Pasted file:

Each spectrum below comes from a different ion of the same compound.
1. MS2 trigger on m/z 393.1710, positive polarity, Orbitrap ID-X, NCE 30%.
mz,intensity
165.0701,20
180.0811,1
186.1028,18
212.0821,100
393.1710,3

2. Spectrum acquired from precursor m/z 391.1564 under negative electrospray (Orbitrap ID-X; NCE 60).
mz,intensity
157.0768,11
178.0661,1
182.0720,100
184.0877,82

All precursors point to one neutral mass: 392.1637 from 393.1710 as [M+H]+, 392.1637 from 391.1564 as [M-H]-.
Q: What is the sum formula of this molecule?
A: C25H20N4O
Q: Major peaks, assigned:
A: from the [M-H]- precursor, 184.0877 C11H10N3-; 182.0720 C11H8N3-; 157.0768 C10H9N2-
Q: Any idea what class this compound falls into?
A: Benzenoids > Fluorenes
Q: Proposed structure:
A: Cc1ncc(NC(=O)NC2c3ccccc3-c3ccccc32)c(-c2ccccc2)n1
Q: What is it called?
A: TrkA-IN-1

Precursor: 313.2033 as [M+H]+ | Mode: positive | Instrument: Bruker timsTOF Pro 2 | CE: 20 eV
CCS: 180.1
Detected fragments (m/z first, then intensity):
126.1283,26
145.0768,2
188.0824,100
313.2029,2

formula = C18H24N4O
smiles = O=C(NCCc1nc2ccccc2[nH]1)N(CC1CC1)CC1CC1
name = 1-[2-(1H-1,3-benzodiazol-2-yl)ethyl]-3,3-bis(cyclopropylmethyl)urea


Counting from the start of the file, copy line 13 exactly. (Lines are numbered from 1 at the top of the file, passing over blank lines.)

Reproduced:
182.0720,100